The process produces virtually no waste, making it a climate friendly, safe, and reliable source of near unlimited power - if we can get it to work. And there's no shortage of effort trying to achieve it.
ITER – the world’s largest nuclear fusion project – reached a construction milestone last week as the final components of the reactor arrived on the build site in southeastern France. The $25 billion endeavour, which aims to produce sustainable fusion energy on a commercial scale, is financed by seven of the world’s largest energy powerhouses: the European Union, United Kingdom China, India, Russia, Japan, South Korea and the United States.
The origins of the ambitious project go back to the Reagan-Gorbachev negotiations of the 1980s that envisioned equal participation by the Soviet Union, the United States, Japan and Europe. After decades of delays, the International Thermal Experimental Reactor was born.
ITER began in earnest in 2010 and is now celebrating the commencement of the “assembly phase” wherein the reactor’s components can now start being put into place. With millions of components manufactured from around the world, weighing in at 23,000 tons, and standing several stories high, ITER may be the most complicated engineering project in human history. The reactor will contain some 3,000 tons of superconducting magnets which will be linked by 160 miles of superconducting cables, all kept at -269C by the largest cryogenic plant in the world.
The fusion process is the same one that powers our sun: you can think of a star as one gigantic fusion reactor. Hydrogen atoms forced together under immense heat and pressure break their atomic bonds, fusing into a new heavier element, helium. Some mass is lost in the process, and great amounts of energy are released as a result. This is what Einstein's famous formula E=mc² describes: the tiny bit of lost mass (m), multiplied by the square of the speed of light (c²), results in a very large figure (E), which is the amount of energy created by a fusion reaction.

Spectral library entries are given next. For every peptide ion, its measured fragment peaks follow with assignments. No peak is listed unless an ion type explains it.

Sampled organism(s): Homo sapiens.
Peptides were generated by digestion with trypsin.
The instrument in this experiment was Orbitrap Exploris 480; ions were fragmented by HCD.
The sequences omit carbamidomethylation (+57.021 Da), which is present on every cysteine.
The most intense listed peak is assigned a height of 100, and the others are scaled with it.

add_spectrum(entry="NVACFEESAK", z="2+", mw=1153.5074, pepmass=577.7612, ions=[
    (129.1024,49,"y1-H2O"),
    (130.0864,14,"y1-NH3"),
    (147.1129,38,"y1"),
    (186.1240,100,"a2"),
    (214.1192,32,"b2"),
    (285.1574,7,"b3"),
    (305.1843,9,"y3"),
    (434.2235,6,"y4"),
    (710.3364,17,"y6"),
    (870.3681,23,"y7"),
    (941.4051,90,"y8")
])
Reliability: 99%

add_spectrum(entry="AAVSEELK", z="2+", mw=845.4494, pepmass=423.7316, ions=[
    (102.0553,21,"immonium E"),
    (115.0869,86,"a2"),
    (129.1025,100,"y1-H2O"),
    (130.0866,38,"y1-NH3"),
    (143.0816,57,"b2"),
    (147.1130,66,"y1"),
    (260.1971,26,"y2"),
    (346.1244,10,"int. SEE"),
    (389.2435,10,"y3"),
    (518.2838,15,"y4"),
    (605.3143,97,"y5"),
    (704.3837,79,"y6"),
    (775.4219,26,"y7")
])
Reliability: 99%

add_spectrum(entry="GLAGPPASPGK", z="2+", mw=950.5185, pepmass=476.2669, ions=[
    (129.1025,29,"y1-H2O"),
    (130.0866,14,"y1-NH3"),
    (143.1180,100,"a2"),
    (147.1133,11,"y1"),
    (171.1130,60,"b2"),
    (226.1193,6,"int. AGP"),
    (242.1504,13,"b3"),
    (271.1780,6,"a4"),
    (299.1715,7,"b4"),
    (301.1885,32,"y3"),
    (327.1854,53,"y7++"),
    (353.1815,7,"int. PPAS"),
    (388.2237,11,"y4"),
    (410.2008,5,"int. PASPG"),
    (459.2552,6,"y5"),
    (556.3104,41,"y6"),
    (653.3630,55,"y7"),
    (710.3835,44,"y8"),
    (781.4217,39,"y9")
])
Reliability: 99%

Like conventional nuclear (fission) reactions, the fusion process does not emit carbon dioxide, but unlike a nuclear plant, a fusion reactor cannot melt down. Fusion plants can be fueled by the hydrogen found in just a few ounces of seawater and don’t rely on radioactive materials. As a result the process produces virtually no waste, making it a climate friendly, safe, and reliable source of near unlimited power - if we can get one to work.
ITER is supposed to become the world’s first reactor capable of self-burning plasma and would ideally generate up to 10 times the amount of heat that it consumes.
Despite numerous delays over the years, ITER is aiming to achieve full plasma generation by 2030. While this may be consistent with a common adage in the power industry: “Fusion power is always just 10 years away,” progress in harnessing fusion is unquestionable, and, if commercial fusion is achieved, the current generation is likely to see a total revolution in energy in their lifetimes.